Norman K. Holocaust testimony (HVT-2344) interviewed by Charles J. Ticho and Margot Brandes
- Mahwah, N.J. : Center for Holocaust and Genocide Studies, 1991
- Interview Date
- December 19, 1991.
- 2 copies: 3/4 in. dub; and 1/2 in. with VHS time coding.
- Cite As
- Norman K. Holocaust Testimony (HVT-2344). Fortunoff Video Archive for Holocaust Testimonies, Yale University Library.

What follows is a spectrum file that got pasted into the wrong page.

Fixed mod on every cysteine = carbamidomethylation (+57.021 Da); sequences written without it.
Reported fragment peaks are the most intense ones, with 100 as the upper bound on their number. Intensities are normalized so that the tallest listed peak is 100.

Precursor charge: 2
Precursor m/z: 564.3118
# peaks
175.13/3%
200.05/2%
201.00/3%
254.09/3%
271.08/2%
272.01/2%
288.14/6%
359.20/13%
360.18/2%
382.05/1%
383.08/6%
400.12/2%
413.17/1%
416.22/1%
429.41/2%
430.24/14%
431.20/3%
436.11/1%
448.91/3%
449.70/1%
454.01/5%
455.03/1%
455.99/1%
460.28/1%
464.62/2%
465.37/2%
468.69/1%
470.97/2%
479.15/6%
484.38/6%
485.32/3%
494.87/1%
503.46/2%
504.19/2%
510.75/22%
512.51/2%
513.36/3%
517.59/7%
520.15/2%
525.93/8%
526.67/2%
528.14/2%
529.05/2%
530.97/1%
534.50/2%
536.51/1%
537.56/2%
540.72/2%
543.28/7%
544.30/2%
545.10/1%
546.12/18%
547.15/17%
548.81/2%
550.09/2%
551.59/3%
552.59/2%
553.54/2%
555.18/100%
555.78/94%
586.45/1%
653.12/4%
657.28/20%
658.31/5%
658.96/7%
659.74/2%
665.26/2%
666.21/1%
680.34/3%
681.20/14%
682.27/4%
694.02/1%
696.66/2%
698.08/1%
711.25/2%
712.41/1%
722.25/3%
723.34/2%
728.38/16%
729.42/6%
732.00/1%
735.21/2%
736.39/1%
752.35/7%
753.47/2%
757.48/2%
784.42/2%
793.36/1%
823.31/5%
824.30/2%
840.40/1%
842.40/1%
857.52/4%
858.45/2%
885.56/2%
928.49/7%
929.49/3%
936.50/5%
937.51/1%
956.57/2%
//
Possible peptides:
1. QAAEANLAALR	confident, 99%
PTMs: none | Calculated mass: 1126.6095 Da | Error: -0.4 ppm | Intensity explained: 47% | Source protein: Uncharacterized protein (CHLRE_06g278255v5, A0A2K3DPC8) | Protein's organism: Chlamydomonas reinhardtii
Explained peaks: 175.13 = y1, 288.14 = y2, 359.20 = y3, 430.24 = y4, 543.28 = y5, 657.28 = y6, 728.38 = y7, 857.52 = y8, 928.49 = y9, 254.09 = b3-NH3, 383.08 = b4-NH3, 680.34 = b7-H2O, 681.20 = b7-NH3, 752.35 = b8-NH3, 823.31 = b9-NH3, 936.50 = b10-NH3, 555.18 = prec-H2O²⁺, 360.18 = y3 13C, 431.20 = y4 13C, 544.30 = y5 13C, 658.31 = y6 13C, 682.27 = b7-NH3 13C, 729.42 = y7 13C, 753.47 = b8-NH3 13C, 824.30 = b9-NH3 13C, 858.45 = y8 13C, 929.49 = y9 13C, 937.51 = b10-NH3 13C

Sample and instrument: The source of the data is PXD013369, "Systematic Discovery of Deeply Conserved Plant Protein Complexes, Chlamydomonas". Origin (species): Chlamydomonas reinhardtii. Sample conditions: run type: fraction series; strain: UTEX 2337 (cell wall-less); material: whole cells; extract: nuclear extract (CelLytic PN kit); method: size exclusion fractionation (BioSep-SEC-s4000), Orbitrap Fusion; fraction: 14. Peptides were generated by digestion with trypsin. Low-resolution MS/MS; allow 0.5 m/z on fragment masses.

Videotape testimony of Norman K., who was born in Działoszyce, Poland in 1927, the youngest of seven children. He recalls speaking Yiddish at home; learning Polish in public school; German invasion in September 1939; anti-Jewish measures including expulsion from school; fleeing to Wiślica with his parents and sister in September 1942 to avoid a round-up (his married sister lived there); returning home; learning many Jews were killed locally and others deported by train; another round-up in November; hiding with a non-Jewish farmer; having to leave a week later; traveling to Wodzisław, his father's hometown; being smuggled by a Polish policeman to the Kraków ghetto; separation from his parents and sister when he was sent to Płaszów; slave labor; beatings and executions, often by Kommandant Amon Goeth; mass shootings; transfer to Wieliczka; German Air Force soldiers speaking to him; transfer to Mauthausen, then Melk; a death march to Ebensee; liberation by United States troops; French inmates killing a kapo; hospitalization; going to an UNRRA camp in Italy with Beriḥah; illegal emigration to Palestine in November 1945; arrest by the British when meeting other illegal boats; and emigration to the United States in 1952. Mr. K. notes no other family members survived. He shows photographs.